Four Hour Body diet — week 9

| March 3, 2012

I continue to make progress, even though I didn’t do nearly as much exercising as I should have this week. Still, I’ve lost 20.1 lbs out of my initial goal of 30 lbs, and I still have 7 weeks to go. The steady loss is all the more impressive when you consider that my Cheat Day weight gain last weekend was nearly 7 lbs — probably because I started ‘Cheat Day’ early (Friday night) due to being invited over by some close friends for dinner.

I also noticed this morning while doing my ‘laps’ up and down the driveway that it’s getting noticeably easier to go up the driveway, which I attribute as much or more to the loss of weight as to any aerobic conditioning.

I’ve mentioned in earlier posts that I do a mass grilling of protein every 7-10 days, then use the leftovers for my (non-cheat-day) meals. The photo above shows most of what I grilled a few days ago. From upper left, in clockwise fashion, we have:

  • rockfish and salmon
  • both chicken and buffalo sausages
  • sirloin steaks
  • hamburger patties

What the photo doesn’t show are the boneless chicken breasts — cut lengthwise in half and marinated in Tabasco sauce — that were still out on the grill. All the grilling turned out well, though the rockfish was a bit bland and underwhelming; I got it mostly to try something other than the salmon (which always turns out great).

Speaking of the salmon — my sweet wife suffers a lot from joint pain and typically uses a lot of ibuprofin on a regular basis. Since I started grilling fresh salmon some weeks ago — which she now eats several times a week as a result — she’s noticed that she has far less joint pain and that her use of ibuprofin has dropped significantly. Anecdotal, but for what it’s worth.

After making white beans and ham hocks for the last three or four weeks, I made a large batch of my Grandpa Jack’s Mexican beans instead. This is (IMHO) a great 4HBD food, since it’s got both beans and a lot of protein. I linked to the recipe in an earlier 4HBD post, but I thought I’d reproduce the recipe here.

Here’s the basic proportion of ingredients; you can scale this up as you’d like (I typically prepare a triple batch, but you need to have a very large pot to do that):

  • 1 lb dried pink beans
  • 1-2 lbs meat, ground and/or diced (I use beef or pork; however, I suspect chicken or turkey would work well. I usually use 2 lbs meat per 1 lb of dried beans.)
  • 1 tablespoon pepper
  • 1 lb (16 oz) Mexican chorizo (either beef or pork)
  • 1/2 to 1 tablespoon salt

A brief aside: for many years, the Mexican chorizo typically came in 16 oz packages. However, the infamous Grocery Shrink Ray has struck, and most packages are now just 10 or 12 oz. Adjust accordingly. Personally, I find that “too much” chorizo tastes better than too little; in my triple batch this week, I used 50 oz (five 10-oz packages) of chorizo. Also, feel free to mix meat types; I find that beans made with ground beef and pork chorizo have a great flavor to them.

Rinse the beans; put in a heavy pot and cover with water and let them soak overnight. In the morning, pour off the water, rinse the beans, drain again, and then cover them generously with water. Bring to a gentle boil; add the pepper. Let cook until the beans are tender, usually a few hours. Add the meat (if using ground beef or pork, crumble it into the pot); stir.  Cook for a few hours more, adding water as needed, though you don’t want to add too much. Add the chorizo by slicing open its packaging and squeezing it into the beans. It will dissolve in a little while; stir until it does. Simmer for a few hours more. Finally, add the salt (you want to add this as late as possible, since it will stop the beans from softening). Adjust seasonings (more salt and/or pepper) to taste. Continue to simmer as long as you’d like. Note that this makes a great crock pot recipe.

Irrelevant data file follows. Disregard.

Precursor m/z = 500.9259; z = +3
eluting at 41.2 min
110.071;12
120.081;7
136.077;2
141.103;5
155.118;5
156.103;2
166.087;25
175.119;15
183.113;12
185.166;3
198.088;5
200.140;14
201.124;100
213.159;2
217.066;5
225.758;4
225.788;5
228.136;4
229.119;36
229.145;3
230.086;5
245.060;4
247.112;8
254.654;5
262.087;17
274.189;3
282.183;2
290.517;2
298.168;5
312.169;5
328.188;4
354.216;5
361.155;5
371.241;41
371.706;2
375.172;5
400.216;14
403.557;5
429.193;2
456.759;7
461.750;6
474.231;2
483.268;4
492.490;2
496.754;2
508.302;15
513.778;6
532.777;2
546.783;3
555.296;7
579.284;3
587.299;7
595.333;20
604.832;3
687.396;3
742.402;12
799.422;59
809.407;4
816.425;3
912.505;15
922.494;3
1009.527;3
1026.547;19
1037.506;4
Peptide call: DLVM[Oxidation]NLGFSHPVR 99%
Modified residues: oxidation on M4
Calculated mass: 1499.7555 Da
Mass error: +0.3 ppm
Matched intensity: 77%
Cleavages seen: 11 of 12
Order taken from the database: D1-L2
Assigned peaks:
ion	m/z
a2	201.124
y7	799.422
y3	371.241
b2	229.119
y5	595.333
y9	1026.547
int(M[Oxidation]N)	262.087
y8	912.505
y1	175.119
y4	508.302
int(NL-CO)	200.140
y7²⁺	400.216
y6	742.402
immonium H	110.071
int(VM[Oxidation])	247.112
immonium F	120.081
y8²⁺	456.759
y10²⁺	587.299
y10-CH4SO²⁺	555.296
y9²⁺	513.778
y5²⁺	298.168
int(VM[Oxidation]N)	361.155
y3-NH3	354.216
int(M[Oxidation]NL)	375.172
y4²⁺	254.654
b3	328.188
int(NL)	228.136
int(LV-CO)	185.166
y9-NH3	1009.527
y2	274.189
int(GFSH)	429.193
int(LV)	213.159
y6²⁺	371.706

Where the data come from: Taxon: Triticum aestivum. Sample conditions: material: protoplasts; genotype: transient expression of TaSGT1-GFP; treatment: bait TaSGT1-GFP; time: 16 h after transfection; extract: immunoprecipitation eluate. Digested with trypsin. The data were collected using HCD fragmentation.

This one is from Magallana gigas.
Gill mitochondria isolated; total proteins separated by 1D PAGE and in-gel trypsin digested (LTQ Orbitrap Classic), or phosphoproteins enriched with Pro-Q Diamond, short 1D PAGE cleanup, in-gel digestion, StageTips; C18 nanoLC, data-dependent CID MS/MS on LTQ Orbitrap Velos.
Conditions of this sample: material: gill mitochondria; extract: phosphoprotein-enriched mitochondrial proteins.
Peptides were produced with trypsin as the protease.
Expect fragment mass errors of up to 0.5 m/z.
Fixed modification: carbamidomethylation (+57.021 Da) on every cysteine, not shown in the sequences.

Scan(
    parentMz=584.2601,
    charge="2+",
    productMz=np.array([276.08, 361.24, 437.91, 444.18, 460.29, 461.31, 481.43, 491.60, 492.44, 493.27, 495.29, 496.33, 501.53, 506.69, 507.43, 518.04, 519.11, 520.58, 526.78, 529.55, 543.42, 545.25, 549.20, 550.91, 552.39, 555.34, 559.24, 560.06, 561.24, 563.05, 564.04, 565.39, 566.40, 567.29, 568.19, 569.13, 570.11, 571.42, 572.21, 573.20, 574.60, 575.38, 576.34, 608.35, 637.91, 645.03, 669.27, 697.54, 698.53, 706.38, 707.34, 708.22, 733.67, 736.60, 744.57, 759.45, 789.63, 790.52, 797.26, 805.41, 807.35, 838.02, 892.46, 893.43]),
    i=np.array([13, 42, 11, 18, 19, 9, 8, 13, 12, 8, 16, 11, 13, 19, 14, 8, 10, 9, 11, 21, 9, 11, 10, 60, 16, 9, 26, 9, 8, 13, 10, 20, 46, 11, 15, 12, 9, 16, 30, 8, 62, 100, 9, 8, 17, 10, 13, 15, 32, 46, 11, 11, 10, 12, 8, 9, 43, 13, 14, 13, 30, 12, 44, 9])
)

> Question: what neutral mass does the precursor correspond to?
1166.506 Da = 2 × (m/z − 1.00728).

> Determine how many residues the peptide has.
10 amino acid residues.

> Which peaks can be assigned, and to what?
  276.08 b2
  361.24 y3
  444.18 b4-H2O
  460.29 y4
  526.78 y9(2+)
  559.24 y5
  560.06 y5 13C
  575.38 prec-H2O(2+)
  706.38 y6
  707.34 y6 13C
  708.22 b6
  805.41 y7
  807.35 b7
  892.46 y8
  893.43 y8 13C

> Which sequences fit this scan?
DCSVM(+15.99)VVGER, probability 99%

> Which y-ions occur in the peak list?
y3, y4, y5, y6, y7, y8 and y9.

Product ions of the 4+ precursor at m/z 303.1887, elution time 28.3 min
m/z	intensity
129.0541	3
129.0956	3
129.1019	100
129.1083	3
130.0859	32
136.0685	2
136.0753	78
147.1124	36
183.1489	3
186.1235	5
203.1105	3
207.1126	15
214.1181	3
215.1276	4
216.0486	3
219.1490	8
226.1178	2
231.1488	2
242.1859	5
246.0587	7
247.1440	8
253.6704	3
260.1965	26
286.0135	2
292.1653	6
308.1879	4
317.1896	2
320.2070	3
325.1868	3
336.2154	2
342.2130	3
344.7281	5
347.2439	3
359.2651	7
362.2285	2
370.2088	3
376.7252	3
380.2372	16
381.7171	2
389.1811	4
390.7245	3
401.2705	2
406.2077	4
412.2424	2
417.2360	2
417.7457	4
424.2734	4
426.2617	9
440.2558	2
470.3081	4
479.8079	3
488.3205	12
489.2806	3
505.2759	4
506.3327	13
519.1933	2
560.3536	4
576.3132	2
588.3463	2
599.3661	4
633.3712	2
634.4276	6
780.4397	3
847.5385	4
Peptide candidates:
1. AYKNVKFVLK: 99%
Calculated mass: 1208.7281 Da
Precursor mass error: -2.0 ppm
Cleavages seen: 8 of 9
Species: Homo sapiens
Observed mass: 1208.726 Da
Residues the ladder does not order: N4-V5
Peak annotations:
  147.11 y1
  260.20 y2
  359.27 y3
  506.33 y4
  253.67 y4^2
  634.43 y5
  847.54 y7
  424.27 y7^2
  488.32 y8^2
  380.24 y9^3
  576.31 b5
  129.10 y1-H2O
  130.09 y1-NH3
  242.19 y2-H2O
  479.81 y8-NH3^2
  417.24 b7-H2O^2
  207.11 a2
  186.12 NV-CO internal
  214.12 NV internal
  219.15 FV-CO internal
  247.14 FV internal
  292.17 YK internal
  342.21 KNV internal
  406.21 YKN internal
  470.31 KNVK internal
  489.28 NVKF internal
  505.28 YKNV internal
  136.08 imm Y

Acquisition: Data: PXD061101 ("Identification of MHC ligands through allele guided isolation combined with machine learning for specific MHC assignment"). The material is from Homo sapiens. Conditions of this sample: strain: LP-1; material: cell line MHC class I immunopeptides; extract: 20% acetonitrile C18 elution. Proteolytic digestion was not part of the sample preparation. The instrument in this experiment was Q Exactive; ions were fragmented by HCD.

In all this, stir the beans on a regular basis and take care not to let the beans burn on the bottom of the pot; if that does happen, do not scrape the bottom of the pot. Instead, pour the beans into another container, then scape off the bottom of the pot (into the trash), clean the pot thoroughly, put the beans back in, and continue. The goal is to neither add too much nor too little water, so that the beans have a nice, thick consistency when you are ready to serve them. You can refrigerate or freeze and reheat; they simply get better each time they are reheated. With the triple batch I made this week, I froze half and put the other half in the fridge.

I’m going to push a bit harder on exercise this week, mostly by being more consistent. Meanwhile, I’m going to go have a large cheesy Mexican meal for lunch somewhere.  ..bruce w..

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Category: Food, Four Hour Body, Health and Fitness, Main, Personal

About the Author ()

Webster is Principal and Founder at Bruce F. Webster & Associates, as well as an Adjunct Professor of Computer Science at Brigham Young University. He works with organizations to help them with troubled or failed information technology (IT) projects. He has also worked in several dozen legal cases as a consultant and as a testifying expert, both in the United States and Japan. He can be reached at bwebster@bfwa.com, or you can follow him on Twitter as @bfwebster.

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